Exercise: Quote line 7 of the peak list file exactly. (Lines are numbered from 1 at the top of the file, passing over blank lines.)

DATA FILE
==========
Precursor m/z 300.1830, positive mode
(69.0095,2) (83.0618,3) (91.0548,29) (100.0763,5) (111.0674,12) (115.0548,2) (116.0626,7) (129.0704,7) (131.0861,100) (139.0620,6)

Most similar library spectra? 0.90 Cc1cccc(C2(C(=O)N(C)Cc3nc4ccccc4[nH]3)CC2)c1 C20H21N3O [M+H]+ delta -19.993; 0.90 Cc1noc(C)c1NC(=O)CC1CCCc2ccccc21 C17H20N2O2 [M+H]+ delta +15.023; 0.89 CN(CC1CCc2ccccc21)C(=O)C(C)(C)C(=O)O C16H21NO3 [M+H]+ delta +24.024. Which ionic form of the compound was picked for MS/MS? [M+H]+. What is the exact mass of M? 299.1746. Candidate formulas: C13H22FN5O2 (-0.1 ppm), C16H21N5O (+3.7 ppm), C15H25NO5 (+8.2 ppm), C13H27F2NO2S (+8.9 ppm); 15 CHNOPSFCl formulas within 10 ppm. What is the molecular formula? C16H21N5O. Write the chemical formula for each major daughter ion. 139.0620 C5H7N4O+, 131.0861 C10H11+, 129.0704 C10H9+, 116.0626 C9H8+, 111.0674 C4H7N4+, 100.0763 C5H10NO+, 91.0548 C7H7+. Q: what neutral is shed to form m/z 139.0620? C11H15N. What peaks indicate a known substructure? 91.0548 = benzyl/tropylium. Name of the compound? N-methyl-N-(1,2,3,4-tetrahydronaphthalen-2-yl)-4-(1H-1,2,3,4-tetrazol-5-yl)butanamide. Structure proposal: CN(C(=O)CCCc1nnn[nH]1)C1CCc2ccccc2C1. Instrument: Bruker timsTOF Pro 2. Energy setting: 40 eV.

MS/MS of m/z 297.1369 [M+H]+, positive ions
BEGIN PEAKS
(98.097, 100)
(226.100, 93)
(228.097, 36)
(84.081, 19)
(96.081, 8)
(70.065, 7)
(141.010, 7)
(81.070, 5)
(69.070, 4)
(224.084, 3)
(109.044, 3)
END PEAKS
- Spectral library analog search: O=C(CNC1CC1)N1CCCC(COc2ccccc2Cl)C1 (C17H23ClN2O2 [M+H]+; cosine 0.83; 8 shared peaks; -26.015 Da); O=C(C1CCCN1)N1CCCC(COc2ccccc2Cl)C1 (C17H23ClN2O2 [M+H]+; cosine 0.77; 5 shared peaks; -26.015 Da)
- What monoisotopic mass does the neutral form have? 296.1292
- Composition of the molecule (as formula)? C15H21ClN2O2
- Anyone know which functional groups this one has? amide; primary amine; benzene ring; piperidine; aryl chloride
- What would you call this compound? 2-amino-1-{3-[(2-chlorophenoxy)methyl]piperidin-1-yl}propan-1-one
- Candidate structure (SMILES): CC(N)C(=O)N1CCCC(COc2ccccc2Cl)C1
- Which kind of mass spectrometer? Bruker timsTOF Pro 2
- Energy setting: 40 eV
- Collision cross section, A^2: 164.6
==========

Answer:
(226.100, 93)